Federal and state laws exist to protect people in debt from predatory and harassing behavior from banks, creditors, collection agencies, and other entities that exist to collect on debt. These laws aim to protect personal information and privacy, which has recently been under attack by a seemingly innocent mark conspicuously hidden behind an envelope’s clear window.
In a recent case litigated by attorney Jibrael S. Hindi in South Florida, the controversial presence of a QR or “quick response” barcode printed on a collection letter was at the heart of the conflict. Plaintiff Aviyawna Michael received a collection letter from collection agency Hovg, LLC that allegedly violated the Fair Debt Collection Practices Act (FDCPA) and the Florida Consumer Collection Practices Act (FCCPA). The reason for the allegation was that a QR code could be viewed without even opening the envelope the letter came in, which contained access to sensitive personal information.
Per the federal FDCPA and the state FCCPA, entities that work in collecting debt are prohibited from using certain types of abusive, deceptive, and misleading strategies to collect on that debt. The FDCPA lists over two hundred actions that cannot be taken, including talking to third parties about your debt, calling you at work, or otherwise harassing, threatening, or misleading you in attempts to coerce you into paying the debt. Florida’s FCCPA enacts additional protections, which extends liability of wrongdoing from debt collectors to the original creditors.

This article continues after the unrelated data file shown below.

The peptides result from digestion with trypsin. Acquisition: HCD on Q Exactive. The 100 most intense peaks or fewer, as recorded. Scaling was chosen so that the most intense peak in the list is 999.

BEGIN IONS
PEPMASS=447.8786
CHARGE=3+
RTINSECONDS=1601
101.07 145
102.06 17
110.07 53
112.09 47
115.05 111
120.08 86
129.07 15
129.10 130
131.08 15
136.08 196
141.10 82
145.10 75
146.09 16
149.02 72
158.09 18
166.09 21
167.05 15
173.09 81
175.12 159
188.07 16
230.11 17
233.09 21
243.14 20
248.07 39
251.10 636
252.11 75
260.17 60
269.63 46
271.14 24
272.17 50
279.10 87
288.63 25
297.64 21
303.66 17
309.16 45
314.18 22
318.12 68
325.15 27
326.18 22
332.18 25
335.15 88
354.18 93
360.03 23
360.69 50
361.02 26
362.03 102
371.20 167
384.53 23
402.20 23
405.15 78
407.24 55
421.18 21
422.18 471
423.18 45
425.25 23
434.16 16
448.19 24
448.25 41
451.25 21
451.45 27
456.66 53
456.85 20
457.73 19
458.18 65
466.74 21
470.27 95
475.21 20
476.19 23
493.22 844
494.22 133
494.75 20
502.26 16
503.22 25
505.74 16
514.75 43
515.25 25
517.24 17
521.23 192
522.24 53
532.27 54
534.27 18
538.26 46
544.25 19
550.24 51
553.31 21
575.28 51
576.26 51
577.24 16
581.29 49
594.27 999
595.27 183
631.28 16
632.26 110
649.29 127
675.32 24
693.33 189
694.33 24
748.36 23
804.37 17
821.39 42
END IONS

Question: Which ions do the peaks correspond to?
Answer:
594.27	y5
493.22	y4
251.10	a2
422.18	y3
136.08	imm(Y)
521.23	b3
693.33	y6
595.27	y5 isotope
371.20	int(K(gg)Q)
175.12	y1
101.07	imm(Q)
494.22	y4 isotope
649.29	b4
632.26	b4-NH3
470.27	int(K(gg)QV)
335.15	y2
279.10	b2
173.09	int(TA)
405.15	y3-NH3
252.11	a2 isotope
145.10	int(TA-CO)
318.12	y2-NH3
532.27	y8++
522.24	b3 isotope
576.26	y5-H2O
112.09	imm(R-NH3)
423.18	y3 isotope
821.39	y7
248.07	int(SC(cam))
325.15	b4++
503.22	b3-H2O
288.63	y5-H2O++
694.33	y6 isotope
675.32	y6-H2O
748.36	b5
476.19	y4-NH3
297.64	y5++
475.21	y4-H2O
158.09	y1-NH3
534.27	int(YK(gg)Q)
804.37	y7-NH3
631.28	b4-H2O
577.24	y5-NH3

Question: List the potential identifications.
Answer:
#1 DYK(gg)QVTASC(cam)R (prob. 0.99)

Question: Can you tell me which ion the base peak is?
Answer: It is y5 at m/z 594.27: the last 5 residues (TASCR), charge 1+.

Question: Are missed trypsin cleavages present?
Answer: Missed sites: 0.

In Michael v. HOVG, LLC District Court Judge Beth Bloom ruled that Michael had standing to allege that Hovg, LLC violated both the FDCPA and the FCCPA when it sent him the letter inside the windowed envelope. This means that the plaintiff met all the requirements to bring a case against Hovg, including suffering “an injury in fact.”
This case, successfully litigated by attorney Jibrael S. Hindi of The Law Offices of Jibrael S. Hindi, a law firm focusing on debt collection harassment cases, cements the importance of collection agencies taking the extra time to ensure their practices strictly adhere to federal and state standards when it comes to collecting debt. There is a very real risk of breaking the law if collection letters contain any elements that are not explicitly required by these state and federal protections.
Violations of the FDCPA can bring up to $1000. FDCPA attorneys like Jibrael and his team will be happy to discuss your case for free. Call 1-844-JIBRAEL if you have been targeted for privacy invasions by a collection agency. You do not pay a dime until Jibrael wins your case!